It is not currently clear which fields admit the unit reducible property and which do not, although we suspect that the value of the regulator of the number field would give a good indication of which fields are unit reducible or not. The property certainly holds for certain cases, and one can find counterexamples for certain fields. Clearly, the rational numbers and any imaginary quadratic or rational quaternion field admits a unit reducible space for any . We give a few examples of unit reducible spaces, and one counterexample.
Proposition 4.
Let denote the quadratic norm for any totally positive . For any integer , the space is unit reducible if
The space is not unit reducible if .
Proof.
See appendices. ∎
We are now equipped to prove some useful properties about Minkowski reduced bases.
Theorem 6.
Let be a lattice of dimension spanned over a rightEuclidean order , and assume that is left unit reducible. Denote by , the basis vectors for . Assume that is Minkowski reduced with respect to the norm induced by , for some . Denote by the successive minima of the lattice with respect to this norm. Then, for all , we have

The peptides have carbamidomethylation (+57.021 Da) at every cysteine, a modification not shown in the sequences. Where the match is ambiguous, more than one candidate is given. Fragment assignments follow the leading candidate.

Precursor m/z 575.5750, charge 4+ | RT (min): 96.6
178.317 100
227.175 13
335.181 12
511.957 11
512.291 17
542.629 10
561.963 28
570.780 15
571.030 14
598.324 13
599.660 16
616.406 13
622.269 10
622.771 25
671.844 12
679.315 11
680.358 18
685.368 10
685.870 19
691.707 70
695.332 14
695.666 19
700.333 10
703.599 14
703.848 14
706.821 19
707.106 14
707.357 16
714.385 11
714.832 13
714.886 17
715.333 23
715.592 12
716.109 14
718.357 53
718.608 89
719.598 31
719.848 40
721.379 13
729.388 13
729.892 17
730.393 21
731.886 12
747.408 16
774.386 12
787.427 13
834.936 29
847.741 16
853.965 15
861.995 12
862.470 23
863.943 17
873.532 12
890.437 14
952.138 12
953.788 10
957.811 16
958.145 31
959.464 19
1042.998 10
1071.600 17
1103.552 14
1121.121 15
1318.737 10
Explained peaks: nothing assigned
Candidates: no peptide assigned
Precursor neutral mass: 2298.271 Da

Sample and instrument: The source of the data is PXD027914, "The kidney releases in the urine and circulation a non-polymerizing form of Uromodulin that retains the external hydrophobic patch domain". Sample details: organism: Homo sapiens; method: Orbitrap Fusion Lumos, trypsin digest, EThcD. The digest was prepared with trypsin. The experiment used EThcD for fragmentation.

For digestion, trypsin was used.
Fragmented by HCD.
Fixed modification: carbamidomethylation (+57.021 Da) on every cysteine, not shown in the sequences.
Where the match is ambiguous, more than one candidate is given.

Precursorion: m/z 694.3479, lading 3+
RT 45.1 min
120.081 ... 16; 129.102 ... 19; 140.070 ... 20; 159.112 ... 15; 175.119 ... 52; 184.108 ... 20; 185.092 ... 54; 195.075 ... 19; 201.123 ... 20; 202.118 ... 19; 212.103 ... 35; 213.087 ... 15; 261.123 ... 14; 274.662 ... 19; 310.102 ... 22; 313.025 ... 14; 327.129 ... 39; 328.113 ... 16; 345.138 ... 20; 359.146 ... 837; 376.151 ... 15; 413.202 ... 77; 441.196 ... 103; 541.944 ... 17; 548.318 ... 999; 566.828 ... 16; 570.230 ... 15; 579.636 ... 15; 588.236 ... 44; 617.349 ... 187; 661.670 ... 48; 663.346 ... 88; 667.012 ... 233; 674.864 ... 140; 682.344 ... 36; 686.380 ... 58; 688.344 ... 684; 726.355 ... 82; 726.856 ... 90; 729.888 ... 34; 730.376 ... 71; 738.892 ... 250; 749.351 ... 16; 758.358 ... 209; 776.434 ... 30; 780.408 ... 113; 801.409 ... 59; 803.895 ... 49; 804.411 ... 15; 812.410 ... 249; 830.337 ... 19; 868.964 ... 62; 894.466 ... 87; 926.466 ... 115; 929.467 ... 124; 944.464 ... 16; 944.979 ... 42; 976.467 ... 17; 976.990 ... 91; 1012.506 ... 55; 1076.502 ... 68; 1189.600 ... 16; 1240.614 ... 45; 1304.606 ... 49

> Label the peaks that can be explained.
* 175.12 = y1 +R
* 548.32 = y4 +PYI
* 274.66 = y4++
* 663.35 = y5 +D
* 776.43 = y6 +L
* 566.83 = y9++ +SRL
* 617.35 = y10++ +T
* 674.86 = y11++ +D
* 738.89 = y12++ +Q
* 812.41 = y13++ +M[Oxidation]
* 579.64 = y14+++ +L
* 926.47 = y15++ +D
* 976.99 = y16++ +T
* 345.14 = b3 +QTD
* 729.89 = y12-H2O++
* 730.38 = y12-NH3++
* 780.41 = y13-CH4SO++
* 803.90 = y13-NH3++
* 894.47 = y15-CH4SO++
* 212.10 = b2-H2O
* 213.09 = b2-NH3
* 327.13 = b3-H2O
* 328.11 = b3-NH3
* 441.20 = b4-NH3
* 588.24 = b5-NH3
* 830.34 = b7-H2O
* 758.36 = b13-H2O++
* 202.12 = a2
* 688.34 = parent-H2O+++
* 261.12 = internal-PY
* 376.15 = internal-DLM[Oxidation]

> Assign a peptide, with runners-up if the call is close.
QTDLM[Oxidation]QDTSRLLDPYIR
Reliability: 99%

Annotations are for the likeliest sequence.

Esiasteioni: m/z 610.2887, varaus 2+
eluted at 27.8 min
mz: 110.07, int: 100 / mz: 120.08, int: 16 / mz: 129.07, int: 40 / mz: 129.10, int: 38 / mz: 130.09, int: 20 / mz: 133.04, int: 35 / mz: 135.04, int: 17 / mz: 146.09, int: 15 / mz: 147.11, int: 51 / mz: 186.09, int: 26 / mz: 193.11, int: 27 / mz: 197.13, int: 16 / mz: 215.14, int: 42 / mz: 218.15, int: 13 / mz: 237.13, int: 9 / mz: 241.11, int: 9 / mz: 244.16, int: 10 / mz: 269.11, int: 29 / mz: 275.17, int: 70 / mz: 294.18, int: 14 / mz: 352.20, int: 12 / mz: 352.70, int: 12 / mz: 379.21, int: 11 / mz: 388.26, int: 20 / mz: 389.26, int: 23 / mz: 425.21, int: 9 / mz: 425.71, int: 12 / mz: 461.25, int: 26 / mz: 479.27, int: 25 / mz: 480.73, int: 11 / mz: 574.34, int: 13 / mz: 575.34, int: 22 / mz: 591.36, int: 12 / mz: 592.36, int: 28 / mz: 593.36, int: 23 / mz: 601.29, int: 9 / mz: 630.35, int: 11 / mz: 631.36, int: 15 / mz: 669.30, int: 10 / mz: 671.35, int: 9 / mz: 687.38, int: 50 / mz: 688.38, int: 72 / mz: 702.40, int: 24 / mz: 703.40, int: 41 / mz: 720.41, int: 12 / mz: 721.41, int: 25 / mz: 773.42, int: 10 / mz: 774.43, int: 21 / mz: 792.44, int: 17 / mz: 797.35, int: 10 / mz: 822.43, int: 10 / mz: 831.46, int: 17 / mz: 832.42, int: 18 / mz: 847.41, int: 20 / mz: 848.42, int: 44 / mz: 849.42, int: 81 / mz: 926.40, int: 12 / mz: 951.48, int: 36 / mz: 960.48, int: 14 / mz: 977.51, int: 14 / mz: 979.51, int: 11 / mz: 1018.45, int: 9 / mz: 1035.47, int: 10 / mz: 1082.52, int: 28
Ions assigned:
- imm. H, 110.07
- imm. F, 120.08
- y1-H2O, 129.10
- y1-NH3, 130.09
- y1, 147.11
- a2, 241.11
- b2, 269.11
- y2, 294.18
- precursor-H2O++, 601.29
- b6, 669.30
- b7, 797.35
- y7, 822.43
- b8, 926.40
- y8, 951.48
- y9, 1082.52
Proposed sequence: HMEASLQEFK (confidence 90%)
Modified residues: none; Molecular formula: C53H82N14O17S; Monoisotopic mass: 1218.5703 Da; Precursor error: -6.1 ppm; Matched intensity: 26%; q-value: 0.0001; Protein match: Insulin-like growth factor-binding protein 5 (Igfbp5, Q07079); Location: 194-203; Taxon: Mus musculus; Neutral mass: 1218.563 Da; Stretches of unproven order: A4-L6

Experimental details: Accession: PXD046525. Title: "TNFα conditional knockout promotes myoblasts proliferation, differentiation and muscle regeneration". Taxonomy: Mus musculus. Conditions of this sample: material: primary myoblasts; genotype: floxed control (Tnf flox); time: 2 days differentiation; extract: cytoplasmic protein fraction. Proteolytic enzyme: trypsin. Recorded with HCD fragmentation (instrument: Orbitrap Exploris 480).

where
Proof.
By Theorem 1 and the fact that is left unit reducible, we must have that the norm of corresponds to the first successive minima. Denote by the sublattice of generated by the leftlinear span of over , for some . By the definition of the successive minima, there exist linearly independent lattice vectors such that , . By the pigeonhole principle, there must exist at least one such that . However, there must exist a lattice vector so that forms a primitive system for a sublattice containing , and therefore by proposition 3, this set must also be extendable to a basis for , and so
where . Decompose , where the vector is orthogonal to the space , which must be a nonzero vector. Then
where is chosen to minimise the function . By the assumption that is left unit reducible,
Suppose that , for some . Using the orthogonalisation process detailed in lemma 1, by choosing a carefully so that
where such that . Since is extendable to a basis vector, we have
as required. ∎
An exponential upper bound on the length of the basis vectors in terms of the successive minima immediately follows. By definition, we have